— Yes, the Saudis are clearly scary folks to everyone but The Shark, apparently. But if you think the Saudis are the only government that looks to whitewash its sins and human rights atrocities with sports, well, welcome to planet Earth. Check out where the Olympics just were, where the  World Cup will be, where the NBA will play an exhibition game, where, well, you get the idea.

— Holy Schnikes, this Texas dude caught a 300-pound fish. Yes, three bills. And then he let that big daddy go. Wowser.

— Here's today's sports column from some round-faced fellow on longtime area high school coach and administrator Bumper Reese calling a career after 30 years in Hamilton County public schools. Kudos, Bumper on a great career and all the lives you've impacted.

— Thought this was pretty cool. The Cosmopolitan, a Vegas resort, held its employee appreciation and awards ceremony Wednesday and handed each of its 5,400 employees a check for $5,000. Even my Auburn math tells me that's a serious chunk of change.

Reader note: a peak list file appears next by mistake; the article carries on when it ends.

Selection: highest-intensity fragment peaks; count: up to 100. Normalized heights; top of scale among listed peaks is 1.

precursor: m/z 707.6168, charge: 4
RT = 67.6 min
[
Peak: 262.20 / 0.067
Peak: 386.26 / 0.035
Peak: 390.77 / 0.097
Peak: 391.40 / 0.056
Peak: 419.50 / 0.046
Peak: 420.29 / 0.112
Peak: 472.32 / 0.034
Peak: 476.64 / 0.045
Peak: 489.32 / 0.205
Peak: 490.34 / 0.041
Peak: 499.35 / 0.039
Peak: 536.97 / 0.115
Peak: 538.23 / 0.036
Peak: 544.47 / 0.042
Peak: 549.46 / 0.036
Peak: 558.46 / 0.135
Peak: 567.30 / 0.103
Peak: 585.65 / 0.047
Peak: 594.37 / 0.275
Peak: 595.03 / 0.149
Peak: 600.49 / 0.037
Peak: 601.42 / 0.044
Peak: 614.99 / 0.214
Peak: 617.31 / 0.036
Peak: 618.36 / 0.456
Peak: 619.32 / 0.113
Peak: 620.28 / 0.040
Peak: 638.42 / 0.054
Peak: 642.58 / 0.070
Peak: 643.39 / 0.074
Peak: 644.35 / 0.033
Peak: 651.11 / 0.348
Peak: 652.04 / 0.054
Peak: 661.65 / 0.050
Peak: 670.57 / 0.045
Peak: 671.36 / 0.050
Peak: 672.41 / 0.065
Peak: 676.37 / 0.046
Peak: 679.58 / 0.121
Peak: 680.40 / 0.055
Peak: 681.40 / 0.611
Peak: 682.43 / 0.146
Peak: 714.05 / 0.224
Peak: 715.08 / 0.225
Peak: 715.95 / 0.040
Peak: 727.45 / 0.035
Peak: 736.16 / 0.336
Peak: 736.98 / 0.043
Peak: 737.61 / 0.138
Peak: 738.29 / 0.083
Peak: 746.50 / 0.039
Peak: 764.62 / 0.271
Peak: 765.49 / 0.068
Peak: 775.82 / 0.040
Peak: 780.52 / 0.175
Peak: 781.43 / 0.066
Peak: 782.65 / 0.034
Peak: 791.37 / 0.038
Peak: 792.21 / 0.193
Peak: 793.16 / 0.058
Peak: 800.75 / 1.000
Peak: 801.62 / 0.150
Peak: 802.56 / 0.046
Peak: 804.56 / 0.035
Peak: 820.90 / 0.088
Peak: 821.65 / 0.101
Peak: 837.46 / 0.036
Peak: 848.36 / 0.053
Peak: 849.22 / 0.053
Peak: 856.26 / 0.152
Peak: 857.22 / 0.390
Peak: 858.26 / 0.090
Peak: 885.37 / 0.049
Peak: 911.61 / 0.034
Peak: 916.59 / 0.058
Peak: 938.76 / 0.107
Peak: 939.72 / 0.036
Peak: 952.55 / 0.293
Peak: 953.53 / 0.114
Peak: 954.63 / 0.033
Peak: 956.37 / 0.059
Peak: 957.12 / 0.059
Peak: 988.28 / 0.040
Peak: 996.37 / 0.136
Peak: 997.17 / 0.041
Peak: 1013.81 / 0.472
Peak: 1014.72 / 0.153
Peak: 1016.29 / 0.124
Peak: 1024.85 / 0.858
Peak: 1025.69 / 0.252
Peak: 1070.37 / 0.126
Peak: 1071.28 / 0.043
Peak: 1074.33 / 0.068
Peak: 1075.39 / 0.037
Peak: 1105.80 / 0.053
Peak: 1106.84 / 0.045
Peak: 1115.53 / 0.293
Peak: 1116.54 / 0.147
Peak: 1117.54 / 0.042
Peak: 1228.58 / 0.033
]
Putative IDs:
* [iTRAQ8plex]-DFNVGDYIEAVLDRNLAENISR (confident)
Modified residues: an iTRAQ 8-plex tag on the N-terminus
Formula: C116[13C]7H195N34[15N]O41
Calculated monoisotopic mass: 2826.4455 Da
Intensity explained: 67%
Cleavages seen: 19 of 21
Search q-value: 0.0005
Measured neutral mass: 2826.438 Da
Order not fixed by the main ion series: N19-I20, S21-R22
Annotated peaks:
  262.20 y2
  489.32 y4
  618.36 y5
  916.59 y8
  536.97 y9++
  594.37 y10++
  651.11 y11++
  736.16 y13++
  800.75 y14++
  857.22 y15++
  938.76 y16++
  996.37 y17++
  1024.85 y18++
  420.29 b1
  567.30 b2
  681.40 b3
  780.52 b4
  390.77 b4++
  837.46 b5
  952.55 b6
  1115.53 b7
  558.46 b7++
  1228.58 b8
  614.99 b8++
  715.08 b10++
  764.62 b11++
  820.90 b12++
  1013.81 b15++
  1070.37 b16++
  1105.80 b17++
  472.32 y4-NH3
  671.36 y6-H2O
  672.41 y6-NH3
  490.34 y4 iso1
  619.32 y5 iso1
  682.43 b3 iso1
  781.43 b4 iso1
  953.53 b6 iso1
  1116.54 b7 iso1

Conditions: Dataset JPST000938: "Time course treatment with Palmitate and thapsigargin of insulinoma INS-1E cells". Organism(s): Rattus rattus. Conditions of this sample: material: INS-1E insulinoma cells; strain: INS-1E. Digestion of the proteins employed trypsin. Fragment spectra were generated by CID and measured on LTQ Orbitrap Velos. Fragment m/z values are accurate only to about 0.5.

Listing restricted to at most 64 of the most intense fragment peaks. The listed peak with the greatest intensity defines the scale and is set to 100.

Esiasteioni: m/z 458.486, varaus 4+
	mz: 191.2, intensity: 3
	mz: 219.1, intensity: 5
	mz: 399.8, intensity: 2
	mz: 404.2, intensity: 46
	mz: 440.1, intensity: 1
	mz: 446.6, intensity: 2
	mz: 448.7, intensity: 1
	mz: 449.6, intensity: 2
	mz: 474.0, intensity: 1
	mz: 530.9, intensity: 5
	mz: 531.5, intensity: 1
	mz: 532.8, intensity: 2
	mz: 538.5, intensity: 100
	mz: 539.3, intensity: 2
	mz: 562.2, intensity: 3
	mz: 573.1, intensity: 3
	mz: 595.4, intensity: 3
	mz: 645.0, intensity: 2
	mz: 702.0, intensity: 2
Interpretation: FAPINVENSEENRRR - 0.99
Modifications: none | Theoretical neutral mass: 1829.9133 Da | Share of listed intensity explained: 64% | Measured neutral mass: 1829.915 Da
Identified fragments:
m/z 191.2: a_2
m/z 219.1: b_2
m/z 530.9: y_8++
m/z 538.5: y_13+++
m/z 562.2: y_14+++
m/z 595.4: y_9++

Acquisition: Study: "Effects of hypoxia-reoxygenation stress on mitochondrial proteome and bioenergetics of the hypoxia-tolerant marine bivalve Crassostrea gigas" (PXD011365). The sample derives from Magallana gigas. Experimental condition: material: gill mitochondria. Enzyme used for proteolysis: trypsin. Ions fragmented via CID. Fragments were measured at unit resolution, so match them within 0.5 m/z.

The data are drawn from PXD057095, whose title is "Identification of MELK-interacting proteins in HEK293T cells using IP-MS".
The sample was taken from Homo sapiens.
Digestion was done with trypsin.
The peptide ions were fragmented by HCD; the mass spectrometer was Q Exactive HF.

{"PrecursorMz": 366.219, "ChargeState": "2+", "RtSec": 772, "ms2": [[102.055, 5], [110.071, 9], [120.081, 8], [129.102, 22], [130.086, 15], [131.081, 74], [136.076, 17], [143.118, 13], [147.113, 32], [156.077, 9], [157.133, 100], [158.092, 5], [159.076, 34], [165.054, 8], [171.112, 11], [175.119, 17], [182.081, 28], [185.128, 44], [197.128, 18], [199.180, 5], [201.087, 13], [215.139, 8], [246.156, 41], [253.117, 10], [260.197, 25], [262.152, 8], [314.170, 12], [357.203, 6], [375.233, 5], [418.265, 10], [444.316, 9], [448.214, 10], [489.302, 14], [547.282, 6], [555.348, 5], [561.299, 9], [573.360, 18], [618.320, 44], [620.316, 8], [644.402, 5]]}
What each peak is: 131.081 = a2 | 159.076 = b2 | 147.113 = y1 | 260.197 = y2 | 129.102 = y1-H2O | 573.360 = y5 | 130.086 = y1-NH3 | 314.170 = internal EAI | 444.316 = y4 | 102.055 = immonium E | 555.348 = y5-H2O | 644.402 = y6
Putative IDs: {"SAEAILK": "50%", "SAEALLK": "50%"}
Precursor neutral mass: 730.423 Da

— Apparently, there was a crazy ending to Survivor. I know I am certainly shocked to learn that Survivor is actually still on TV.

— So, the lowering water levels of Lake Mead in Vegas are allowing some long-ago dumped bodies to surface. Man, now global warming's coming after the mob. Hey, is that Fredo?

Today's questions

OK, anything you guys and gals want to share in tomorrow's mailbag, shoot it my way at jgreeson@timesfreepress.com.

As for today, well, "Pulp Fiction" was released on this day 28 years ago. Among its many fine qualities, "Pulp Fiction" may have the finest soundtrack of any movie not named "Purple Rain" in my lifetime.

Two of the finest American quote-generators have birthdays today, as Yogi Berra would have been 97 today and Homer Jay Simpson is 66 today. Doughnuts for everyone.

Is there a Rushmore of TV characters and a signature food? Discuss.

Go and enjoy the day, and remember the mailbag.